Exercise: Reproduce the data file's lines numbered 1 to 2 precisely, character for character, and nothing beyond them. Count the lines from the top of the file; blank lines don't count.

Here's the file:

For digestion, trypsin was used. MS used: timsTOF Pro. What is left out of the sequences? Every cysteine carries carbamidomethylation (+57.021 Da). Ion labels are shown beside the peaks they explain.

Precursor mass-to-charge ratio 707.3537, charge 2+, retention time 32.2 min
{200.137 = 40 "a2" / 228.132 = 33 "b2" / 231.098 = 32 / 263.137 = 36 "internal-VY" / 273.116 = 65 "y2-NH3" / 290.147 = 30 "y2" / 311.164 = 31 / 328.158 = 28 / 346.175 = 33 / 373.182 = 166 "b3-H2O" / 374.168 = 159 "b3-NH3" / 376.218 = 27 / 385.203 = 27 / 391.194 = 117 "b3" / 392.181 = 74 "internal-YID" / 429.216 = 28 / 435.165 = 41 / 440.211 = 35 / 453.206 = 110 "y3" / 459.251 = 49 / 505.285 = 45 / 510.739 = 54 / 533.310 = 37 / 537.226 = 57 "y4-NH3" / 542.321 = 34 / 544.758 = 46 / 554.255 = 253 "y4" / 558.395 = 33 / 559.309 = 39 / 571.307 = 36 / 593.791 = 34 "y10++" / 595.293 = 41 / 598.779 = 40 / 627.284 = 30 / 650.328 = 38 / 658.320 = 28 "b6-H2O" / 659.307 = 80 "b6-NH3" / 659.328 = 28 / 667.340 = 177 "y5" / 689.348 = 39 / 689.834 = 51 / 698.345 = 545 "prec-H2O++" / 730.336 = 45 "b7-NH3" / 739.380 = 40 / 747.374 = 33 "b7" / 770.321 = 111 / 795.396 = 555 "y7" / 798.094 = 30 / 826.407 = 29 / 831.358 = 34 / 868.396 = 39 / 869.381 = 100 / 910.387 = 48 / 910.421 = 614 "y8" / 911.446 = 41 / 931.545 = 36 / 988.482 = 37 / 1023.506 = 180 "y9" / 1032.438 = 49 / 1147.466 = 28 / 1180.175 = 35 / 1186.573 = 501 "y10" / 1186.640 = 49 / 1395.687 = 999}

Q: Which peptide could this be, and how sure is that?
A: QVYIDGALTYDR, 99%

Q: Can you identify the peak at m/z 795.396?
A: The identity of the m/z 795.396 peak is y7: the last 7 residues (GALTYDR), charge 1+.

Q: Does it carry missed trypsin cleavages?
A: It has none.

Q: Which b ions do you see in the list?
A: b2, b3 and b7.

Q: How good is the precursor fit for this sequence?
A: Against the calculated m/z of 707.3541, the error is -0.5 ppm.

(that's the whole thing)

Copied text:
For digestion, trypsin was used. MS used: timsTOF Pro. What is left out of the sequences? Every cysteine carries carbamidomethylation (+57.021 Da). Ion labels are shown beside the peaks they explain.

Precursor mass-to-charge ratio 707.3537, charge 2+, retention time 32.2 min